The feeling of mutual loyalties was mystical. A special camaraderie united him with fliers he'd never met-but he knew they'd try to save him, and he'd try to save them. It was a certain brotherhood that draft evaders who fled to Canada would never experience. Mitch wasn't sure he could adequately describe the feeling, even to Elizabeth.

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The A-26's
at NKP were the most formidable truck killers that flew against
the Ho Chi Minh Trail in the early years of the Vietnam War
[photograph contributed by Jimmie Butler]

 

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And finally, I'd offer a quote by a reviewer in a local weekly newspaper:

The Vietnam Veterans Memorial in Washington, D.C., is an imposing black granite wall bearing the names of thousands of men and women who died in the Vietnam War or are still missing in action. The wall would bear an even greater weight but for the Cricket FACs, pilots who flew tiny, unarmed Cessna's over enemy territory to monitor the movement of North Vietnamese troops as they advanced along the Ho Chi Minh Trail into South Vietnam.- Jane McBee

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Submitted by John Sipkens

 

Operation Commando Buzz

KORAT, THAILAND, 1970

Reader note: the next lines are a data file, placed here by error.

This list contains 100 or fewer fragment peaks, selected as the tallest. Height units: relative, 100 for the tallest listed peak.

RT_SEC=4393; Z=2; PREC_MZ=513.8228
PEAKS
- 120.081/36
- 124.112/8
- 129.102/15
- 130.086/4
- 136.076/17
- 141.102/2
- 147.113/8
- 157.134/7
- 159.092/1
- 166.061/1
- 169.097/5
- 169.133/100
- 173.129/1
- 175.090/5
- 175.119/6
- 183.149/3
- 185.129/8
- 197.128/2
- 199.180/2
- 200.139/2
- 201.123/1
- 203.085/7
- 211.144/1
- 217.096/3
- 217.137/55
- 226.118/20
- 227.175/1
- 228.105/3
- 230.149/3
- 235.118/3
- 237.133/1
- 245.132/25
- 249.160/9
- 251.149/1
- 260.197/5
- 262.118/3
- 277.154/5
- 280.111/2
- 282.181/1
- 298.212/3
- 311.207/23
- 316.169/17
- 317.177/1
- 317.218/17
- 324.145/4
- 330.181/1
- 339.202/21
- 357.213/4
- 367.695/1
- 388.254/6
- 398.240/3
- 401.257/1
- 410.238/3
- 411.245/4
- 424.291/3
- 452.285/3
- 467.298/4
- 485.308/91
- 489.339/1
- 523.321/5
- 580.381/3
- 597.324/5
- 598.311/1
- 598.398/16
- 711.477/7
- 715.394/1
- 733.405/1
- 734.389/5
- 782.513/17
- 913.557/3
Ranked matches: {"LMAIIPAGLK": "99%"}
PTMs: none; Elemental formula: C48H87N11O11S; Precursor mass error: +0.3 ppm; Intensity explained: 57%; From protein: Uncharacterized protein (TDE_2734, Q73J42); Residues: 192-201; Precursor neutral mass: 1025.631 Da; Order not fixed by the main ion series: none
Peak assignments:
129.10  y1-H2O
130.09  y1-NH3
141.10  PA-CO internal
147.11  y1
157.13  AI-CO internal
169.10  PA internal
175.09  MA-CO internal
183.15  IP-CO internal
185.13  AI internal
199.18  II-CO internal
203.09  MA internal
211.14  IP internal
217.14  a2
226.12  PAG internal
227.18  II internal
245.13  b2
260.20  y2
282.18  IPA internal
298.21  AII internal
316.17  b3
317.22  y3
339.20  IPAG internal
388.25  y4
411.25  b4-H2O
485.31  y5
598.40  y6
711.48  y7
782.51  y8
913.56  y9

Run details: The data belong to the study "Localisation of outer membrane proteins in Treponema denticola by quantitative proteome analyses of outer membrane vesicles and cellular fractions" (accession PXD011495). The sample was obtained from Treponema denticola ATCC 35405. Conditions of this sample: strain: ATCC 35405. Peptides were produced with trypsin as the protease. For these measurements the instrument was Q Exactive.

On July 28, 1970, two EC-121 Lockheed "Super Constellations" from the 193d Tactical Electronic Warfare Squadron took off from Olmsted State Airport, Harrisburg, Pennsylvania. United States forces were fighting in Vietnam, and the EC-121s were headed for Korat in the neighboring country of Thailand, 12,000 miles away, where the United States Air Force was operating from a Royal Thai Air Force base. Korat Air Base would be home for 252 Air Guardsmen for the next six months. The men were rotated as part of Operation Commando Buzz, with approximately 60 officers and airmen at a time serving tours of duty of from 30 to 90 days. In addition to the aircrews and technicians, an additional 75 officers and airmen supported Commando Buzz by flying materiel and personnel from Olmsted to Southeast Asia and back. The Pennsylvania Air Guard's EC-121s were laden with electronic equipment, and their mission was to act as flying radar stations and airborne control platforms. They possessed search and identification radar, interception equipment, and a battery of communications gear. The range of the EC-121s extended over all of North Vietnam and the Gulf of Tonkin, and they were a key element in Seventh Air Force control of tactical air operations. The final group of Air Guardsmen rotated during the Thanksgiving and Christmas holidays of 1970, and early in January 1971, the mission was completed. Within three days after the return of the 193d to Pennsylvania the Commander-in-Chief, Pacific Air Forces sent a message to the Chairman of the Joint Chiefs of Staff, commending the dedication and professionalism demonstrated by the exceptional mission performance of the 193d, which won the USAF outstanding unit award that year. The 193d Tactical Electronic Warfare Squadron is today the 193d Special Operations Group, still a proud part of the Pennsylvania Air National Guard.